Schleiermacher, hermeneutics and Plato
Despite their respective philosophical and methodological differences, Schleiermacher and Gadamer bring to the fore, each in their own distinct way, the dialogical character of Platonic philosophy. They also direct one's attention to the characteristics of dialogue as a fundamental way of this philosophy's development and mode of expression.
Friedrich Daniel Ernst Schleiermacher (1768-1834) was a versatile and charismatic personality. Starting as a theologian and preacher, he was active in the fields of philosophy, classical philology, pedagogy and political theory. The historic import of his contribution lies in the grounding of modern hermeneutics as well as the translation of Platonic dialogues into German.
As regards the two parallel and partially intersecting intellectual currents of his time, Romanticism had a wider impact on Schleiermacher than German Idealism. His involvement with Platonic philosophy was triggered through contact with his friend and associate Friedrich Schlegel (1772-1829). Schlegel had expressed his sincere admiration for Plato's dialogues, which he treated as versions of a philosophy of perpetual pursuit wherein the internal dialogue of the soul played a determining role. Platonic dialectics became deducible to the dialogic element, which was made to confront the -dominant at the time- pursuit of a systematic unity: "a philosophical conversation cannot be systematic because then it would cease to be a proper conversation", while "Plato had a philosophical rationale, but not a system."
Sharing this outlook, Schleiermacher along with Schlegel took up the task of a German translation of all Platonic dialogues. The planning is traceable to the years 1799-1803. However, along the way, Schlegel distanced himself from the project and the whole burden fell on Schleiermacher who came to translate the biggest part of Plato's dialogic corpus from 1804 to 1828. He left out the Laws, Critias and the Epistles. In his famous Introduction of 1804 Schleiermacher laid out the basic elements of his outlook. The most important principle concerned the dialogic form. It was neither a formal sheath nor a chance invention, but rather, a substantial component of Plato's philosophy. The renowned unity of form and content came eventually to serve as a cornerstone for many Platonic scholars. This way, Schleiermacher launched a new paradigm for Platonic studies which replaced the up to then dominant approach. The burden of tradition was lifted off Plato's texts. They themselves subsequently turned into the exclusive focus of study with questions arising as to their authenticity, structure, chronological placement, dramatic structure and artistic quality. In general, Platonic philosophy could then release itself from the shackles of "Platonism"and break free from a mode of criticism less concerned with the philosophy itself than its own inflexible metaphysical anchorings.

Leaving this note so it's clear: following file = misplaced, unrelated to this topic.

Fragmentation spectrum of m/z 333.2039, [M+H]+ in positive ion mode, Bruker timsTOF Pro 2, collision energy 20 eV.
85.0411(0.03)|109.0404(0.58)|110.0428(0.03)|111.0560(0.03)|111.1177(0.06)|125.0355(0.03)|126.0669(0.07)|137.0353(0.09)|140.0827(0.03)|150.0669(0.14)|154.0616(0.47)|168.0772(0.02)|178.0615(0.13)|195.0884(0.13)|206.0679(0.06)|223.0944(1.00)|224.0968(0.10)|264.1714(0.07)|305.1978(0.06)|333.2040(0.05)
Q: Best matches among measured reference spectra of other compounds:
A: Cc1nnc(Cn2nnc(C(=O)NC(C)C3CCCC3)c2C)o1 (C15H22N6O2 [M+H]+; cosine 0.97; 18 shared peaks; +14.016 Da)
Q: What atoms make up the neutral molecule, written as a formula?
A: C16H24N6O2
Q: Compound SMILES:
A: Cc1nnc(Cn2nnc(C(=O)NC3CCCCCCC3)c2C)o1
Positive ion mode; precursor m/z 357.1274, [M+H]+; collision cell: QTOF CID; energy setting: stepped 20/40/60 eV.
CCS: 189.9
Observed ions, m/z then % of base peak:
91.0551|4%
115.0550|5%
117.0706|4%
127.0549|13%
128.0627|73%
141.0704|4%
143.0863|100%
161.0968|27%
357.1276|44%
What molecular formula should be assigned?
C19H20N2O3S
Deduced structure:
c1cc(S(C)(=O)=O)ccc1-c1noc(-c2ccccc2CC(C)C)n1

However, in contrast to Schlegel, Schleiermacher recognised that the Platonic dialogues hosted a comprehensive and coherent philosophical outlook. Faced with the common interpretative question as to the relation of part to whole, he transferred into the Platonic body of work his own concept of a perpetual hermeneutic circle that has to be traversed in its entirety so that its parts become comprehensible through the mediation of the totality and vice versa. This way he treated the body of work as an organic totality developing on the basis of a purposeful plan initially drawn up by Plato himself. The particular chronological placement of the dialogues was seen in terms of an intentional setting of stages / stations along a centrally organised conceptual trajectory allowing for its reconstruction in its entirety. Schleiermacher placed Phaedrus at the starting line of this trajectory with the rest of the dialogues following as concrete stages of a unified process with pedagogical qualities for the reader.
This interpretative schema collapsed soon, and with the realisation that Phaedrus belongs in Plato's middle period. The view of Plato as a "philosophical artist" was proved to be equally misleading. Most of Schleiermacher's analyses were generally seen to fall short of the standards and demands of contemporary research. A special facet of the criticism directed against him came from the representatives of the Tübingen school. They charged him with completely suppressing mention of the Platonic unwritten doctrines. Nevertheless, the impetus that Schleiermacher gave to Platonic studies still stands. As for his translations, despite the reservations that he himself experienced when he noted that "in fifty years someone else might do it better" they continue to serve -200 years after their creation- as not only a basic means of reception of the Platonic dialogues in the Germanic world, but also as a preeminent sample of German prose.